Falwell's new effort courts wrong flock in wrong place
When the Christian world is focusing on the crucifixion and resurrection of Jesus of Nazareth, the Rev. Jerry Falwell is again focusing on politics.
A decade ago, after disbanding the Moral Majority, Falwell said he was going back to preaching. People said his preaching became more powerful when he returned to his first love. But he has succumbed again to politics and its illusion of power. At a recent news conference in Washington and on his "People of Faith 2000" web page, Falwell announced a drive to register 10 million new voters to impose a moral code through government which most citizens are not willing to impose on themselves.
Falwell will not register 10 million new voters who will vote as he wishes because there aren't that many unregistered.
People who still believe the solution to moral decline lies in Washington registered to vote in the '80s and found that, even in the idealized Reagan era, not much changed. In fact, with the exception of a slight decline in abortions (not the result of legislation but rather the establishment of thousands of centers to help women with unplanned pregnancies), things have gotten worse. Many church members are following the ways of the world, divorcing and consuming pornography in increasing numbers, according to several surveys.
On his Web page, Falwell contends "people of faith are persona non grata in the American political process." No, they're not. They just shouldn't expect constantly to run the Republican Party to which his wing of the church has attached itself. The lower kingdom (politics) is about compromise. The higher kingdom (the gospel) is about no compromise. Falwell is trying to apply the principles of the higher kingdom to the lower one. Such attempts are futile.
Second, Falwell says the "left-wing elite has waged a campaign to purge traditional Judeo-Christian values from public life in America." It doesn't speak well for God if a "left-wing elite" can erode His power and reach. But the real blame belongs on the church doorstep. Falwell accuses "the deafening silence of America's pulpits and religious leaders" for causing this values purge.
Viewers who see ministers and non-ministers all over television don't believe anyone has silenced these people. Most preachers I know have chosen to concentrate on preaching the gospel and changing lives, not government. They believe their call is from God; it is to Him they answer and no one else.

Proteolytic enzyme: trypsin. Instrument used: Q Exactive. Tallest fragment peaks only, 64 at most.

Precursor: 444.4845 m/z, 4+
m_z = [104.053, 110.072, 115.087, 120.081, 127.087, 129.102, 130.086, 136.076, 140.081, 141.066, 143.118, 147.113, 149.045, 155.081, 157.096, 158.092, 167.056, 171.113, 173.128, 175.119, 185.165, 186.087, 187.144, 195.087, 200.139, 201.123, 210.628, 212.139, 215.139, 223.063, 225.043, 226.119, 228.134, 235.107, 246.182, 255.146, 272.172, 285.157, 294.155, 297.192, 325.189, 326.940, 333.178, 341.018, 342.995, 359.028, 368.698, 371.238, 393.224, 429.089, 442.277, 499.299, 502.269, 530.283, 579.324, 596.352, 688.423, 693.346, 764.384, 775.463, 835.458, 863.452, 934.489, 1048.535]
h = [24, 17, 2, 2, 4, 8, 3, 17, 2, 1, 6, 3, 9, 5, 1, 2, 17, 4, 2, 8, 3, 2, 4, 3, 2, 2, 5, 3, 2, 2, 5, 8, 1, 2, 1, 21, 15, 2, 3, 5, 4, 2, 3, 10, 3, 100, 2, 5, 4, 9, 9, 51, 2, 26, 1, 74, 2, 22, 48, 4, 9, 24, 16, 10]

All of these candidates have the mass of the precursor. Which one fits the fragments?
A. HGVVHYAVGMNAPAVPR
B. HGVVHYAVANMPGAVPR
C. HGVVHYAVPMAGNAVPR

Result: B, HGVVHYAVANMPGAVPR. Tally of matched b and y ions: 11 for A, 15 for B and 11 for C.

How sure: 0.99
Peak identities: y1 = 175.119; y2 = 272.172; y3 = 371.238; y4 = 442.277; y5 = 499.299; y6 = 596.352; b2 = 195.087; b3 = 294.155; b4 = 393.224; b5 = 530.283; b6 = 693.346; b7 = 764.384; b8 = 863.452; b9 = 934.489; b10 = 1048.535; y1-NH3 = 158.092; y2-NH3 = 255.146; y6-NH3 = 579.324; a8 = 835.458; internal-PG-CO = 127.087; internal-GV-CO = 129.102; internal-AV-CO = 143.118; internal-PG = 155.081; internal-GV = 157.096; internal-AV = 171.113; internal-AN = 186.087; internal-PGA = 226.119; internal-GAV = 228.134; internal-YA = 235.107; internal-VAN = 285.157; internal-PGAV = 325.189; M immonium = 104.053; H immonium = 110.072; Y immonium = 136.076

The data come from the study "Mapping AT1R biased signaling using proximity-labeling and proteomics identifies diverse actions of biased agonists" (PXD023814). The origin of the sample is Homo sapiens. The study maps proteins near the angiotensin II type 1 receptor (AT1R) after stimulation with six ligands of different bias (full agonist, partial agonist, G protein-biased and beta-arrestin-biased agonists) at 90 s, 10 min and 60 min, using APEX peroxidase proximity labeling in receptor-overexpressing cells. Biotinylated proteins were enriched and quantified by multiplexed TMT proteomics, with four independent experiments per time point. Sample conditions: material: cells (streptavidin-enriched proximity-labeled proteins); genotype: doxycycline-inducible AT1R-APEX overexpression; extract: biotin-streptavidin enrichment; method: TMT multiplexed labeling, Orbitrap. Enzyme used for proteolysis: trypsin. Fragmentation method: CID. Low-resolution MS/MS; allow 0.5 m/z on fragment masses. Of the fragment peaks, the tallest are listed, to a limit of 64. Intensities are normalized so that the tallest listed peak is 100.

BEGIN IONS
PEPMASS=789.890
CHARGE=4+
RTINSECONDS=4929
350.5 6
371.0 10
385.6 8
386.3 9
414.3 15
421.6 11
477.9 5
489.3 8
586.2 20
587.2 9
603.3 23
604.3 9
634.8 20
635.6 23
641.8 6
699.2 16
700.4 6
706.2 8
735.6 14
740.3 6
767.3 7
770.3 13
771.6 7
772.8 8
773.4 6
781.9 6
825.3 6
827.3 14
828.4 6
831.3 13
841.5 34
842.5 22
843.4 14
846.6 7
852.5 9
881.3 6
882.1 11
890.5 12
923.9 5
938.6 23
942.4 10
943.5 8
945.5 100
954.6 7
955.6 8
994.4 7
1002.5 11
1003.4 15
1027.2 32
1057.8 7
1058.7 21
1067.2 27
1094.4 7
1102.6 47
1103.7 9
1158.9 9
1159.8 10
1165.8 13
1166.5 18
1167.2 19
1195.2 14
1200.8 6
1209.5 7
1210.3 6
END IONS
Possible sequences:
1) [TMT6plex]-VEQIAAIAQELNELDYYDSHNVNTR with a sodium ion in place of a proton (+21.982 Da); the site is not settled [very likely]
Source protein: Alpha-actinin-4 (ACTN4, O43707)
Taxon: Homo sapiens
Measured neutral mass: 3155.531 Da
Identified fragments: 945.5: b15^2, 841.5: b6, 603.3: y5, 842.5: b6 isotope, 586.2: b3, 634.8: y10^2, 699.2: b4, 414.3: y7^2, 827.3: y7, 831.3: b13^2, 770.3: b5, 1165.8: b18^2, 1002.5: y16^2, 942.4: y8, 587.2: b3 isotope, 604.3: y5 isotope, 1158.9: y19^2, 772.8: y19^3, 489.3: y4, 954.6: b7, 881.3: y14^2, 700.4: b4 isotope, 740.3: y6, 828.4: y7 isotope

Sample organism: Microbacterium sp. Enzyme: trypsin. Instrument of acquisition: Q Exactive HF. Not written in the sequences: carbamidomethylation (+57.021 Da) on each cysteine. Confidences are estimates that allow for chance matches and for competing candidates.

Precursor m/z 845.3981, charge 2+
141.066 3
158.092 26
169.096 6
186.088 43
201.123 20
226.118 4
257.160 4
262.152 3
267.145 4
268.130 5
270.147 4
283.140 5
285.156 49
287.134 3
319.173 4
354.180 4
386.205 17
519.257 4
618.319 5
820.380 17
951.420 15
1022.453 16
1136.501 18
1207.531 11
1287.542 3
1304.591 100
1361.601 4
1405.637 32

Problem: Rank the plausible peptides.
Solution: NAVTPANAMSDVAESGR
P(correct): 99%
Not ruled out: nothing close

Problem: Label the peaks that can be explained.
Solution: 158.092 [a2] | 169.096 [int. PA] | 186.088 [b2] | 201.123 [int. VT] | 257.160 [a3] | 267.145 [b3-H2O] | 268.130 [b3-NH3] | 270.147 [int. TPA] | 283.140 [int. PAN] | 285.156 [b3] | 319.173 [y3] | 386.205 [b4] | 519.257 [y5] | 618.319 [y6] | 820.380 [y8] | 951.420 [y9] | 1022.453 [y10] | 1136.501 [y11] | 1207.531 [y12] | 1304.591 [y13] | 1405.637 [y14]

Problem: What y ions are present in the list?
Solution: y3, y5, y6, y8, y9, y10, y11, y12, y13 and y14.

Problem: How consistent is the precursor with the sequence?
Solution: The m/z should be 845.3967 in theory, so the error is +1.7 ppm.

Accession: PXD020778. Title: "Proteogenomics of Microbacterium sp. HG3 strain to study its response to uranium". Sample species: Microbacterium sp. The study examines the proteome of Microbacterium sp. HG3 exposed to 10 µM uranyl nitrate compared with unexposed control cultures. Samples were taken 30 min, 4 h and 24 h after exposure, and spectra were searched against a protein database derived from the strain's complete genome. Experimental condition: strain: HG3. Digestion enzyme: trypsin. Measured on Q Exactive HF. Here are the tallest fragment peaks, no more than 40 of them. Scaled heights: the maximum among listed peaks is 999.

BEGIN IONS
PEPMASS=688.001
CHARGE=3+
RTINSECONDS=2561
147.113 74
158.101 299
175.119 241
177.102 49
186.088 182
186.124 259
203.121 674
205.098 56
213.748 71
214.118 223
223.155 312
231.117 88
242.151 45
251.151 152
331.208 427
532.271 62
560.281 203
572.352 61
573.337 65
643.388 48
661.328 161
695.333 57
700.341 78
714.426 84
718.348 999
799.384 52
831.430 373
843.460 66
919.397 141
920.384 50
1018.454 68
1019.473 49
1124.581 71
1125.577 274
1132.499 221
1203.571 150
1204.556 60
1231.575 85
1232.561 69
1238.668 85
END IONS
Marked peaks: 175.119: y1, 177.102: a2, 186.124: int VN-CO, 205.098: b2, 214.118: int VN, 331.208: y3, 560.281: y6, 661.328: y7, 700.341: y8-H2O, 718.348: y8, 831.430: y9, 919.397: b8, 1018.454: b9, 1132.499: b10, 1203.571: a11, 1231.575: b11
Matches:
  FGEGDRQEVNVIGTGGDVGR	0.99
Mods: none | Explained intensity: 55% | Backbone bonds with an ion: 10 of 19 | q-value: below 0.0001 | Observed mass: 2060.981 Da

Washington can neither cure nor spoil culture. Millions of individual choices determine its health. Scripture forecasts its decline when people turn away from God.
Falwell says he resents Christians being treated as "second-class citizens." But that is precisely what Jesus told His true followers they could expect. He said, "If they hated me, they'll hate you," and "if they persecuted me, they will persecute you," and "a servant is not greater than His master" If such people are truly living godly lives, they should expect persecution. God doesn't command them to form a political movement to stop it. They should instead increase their godly behavior.
On his Web page, Falwell says: "… if millions of people of faith vote – with prayer-filled hearts – I believe we can return America to moral sanity and reestablish this great country as 'one nation under God.'" Not through government they can't. Those who are putting at least partial faith in George W. Bush to turn the nation around will be disappointed. Consider some of the appointments Republican presidents have made to the Supreme Court: Dwight Eisenhower named the liberal Earl Warren; Richard Nixon gave us Harry Blackmun, author of Roe vs. Wade; Ronald Reagan selected Sandra Day O'Connor and Anthony Kennedy, who uphold Roe; George Bush delivered the ultra-liberal David Souter to the court.
"People of Faith 2000" will raise some money and make noise, but it will change little. The message of Easter can change everything.
(Cal Thomas is a syndicated columnist for the Los Angeles Times Syndicate.)